MovieMaker: What are the average run-times for these films?

Michael Daut: Typically fulldome films are about 22 to 25 minutes. This way the domes can turn over the theater every half hour. There are some films that hit the 40- to 45-minute running time, but my instinct has always been to let the topic guide the length of the film. Most theaters are not hard and fast on turning the theater over every half hour.

MovieMaker: Outside of runtimes, what are some other fundamental ways fulldome differs from a traditional movie?

Daut: The first thing you have to remember is that you’re in a space that is surrounding you on all sides. You’re no longer a voyeur in another room looking through a window. You’re actually inside the room where the story takes place. This reality takes the power of editing in traditional cinema off the table. Because you, the audience, are actually in the space, the experience almost feels theatrical. You’ve got to figure out how you transition the audience from one scene to another cleverly, because just changing shots from a close up to a wide shot to a medium shot to a cutaway or an over the shoulder — those rules don’t really apply. The audience feels like they are there, so shifting camera perspectives means moving the audience unnaturally (and impossibly) from place to place inside the experience. The story has to unfold in front of audiences in a different sort of way, so editing requires a completely different mentality and sensibility.

You’ve got to think about it differently because your audience is inside that experience with you, and they are moving with you through the experience. You have to determine where they are: Is it a first-person experience for them? Is it a third-person experience? And if it is third person, how close are they to the thing that’s happening on screen?

Callboard IMAX Fulldome Mesmerica planetariums

Digistar 6, the world’s leading digital planetarium system runs a Mesmerica show

You have to be careful as a moviemaker to warm up the audience and almost not let them know that they’re already too close to the experience, so that they can actively engage. Otherwise you can overwhelm them very quickly and make them pull back, which is why sometimes people fall asleep in the dome. It’s not because they’re bored, but because they’re overwhelmed. If the experience isn’t handled skillfully it can cause an audience to shut down.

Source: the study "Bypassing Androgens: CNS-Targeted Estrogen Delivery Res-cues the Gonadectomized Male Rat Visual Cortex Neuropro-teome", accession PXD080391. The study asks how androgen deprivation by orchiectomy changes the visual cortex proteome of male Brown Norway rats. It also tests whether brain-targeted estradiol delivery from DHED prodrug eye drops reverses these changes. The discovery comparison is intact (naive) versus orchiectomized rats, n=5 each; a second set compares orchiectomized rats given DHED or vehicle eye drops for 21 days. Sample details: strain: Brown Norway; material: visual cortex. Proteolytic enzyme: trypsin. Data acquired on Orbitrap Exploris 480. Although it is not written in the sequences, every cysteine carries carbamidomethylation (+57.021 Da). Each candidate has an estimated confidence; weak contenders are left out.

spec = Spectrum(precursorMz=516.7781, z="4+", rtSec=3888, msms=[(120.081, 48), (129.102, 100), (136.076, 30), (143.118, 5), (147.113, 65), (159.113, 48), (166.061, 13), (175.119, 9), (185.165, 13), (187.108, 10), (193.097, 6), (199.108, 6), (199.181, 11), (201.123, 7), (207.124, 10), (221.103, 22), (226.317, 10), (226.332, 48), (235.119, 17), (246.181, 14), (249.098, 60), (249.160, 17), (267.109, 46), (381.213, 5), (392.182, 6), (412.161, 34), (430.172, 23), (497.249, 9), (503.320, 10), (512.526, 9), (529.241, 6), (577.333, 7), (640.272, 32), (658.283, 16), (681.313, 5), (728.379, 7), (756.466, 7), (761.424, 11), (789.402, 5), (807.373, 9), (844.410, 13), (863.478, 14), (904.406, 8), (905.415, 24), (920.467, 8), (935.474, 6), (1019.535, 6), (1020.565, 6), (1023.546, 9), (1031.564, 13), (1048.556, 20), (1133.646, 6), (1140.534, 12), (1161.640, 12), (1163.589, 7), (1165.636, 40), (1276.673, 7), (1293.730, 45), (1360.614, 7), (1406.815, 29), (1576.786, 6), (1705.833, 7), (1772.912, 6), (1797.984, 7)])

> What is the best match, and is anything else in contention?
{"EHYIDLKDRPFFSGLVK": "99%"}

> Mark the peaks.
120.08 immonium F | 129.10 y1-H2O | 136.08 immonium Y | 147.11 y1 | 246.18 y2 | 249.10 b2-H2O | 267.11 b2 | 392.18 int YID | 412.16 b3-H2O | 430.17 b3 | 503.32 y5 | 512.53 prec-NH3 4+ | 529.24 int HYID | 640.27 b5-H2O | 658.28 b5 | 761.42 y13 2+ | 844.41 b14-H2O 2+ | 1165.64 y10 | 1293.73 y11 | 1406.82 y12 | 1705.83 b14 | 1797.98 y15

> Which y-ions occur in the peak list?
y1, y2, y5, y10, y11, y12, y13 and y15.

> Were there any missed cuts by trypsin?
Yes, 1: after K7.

Also read: Synchronic Co-Directors Justin Benson and Aaron Moorhead on Screenwriting, Development, Production, Post, and Distribution

MovieMaker: You’ve written about the difficulty of leading the audience from one visual focal point to another organically without them worrying about what they are missing. When I use VR or play video games, I end up swiveling around anxiously because I don’t want to miss something important.

Daut: The audio structure of the sound effects and the placement of the narration is important in leading the audience. If they hear something in a certain place, they’ll look over there, but you also have to be careful, because there have been some experiments where filmmakers use the whole dome as if it were all in front of the audience, and people will get worn out when they have to physically look over their shoulders. If it’s a stand-up experience, that’s easy to do, but if you’re seated, it’s awkward to crane your neck behind you to see things. You’ve got to be careful about how you direct the audience’s focus in that space, so that it’s not too exhausting, but yet, it’s wider and more immersive than if you’re just looking forward the whole time. It’s a balance.

Michael Daut

Photos by Michael Daut

I use three different parallels for fulldome even though none of them exactly encapsulate it. One is theater, one is obviously cinema, and the other one is themed entertainment. When you’re designing attractions like Harry Potter and the Forbidden Journey, there is a certain path that the ride vehicle is going to follow and things are going to be placed on that path throughout the experience. You can’t vary from that. But the path itself is very rich and how it takes you from one thing to the next thing without breaking the physical time of the person in the car, because you obviously can’t: time is time.

And there are moments in fulldome just like in a film like 1917, when you are in that continuous flow.

Creating an effective experience in the immersive dome format requires combining cinematic choreography of camera moves with the theatrical awareness that the audience is inside the space with you, and the scope and complete wrap-around transcendence of a theme park ride. Blending these three sensibilities creatively is a winning formula for crafting content for the immersive dome.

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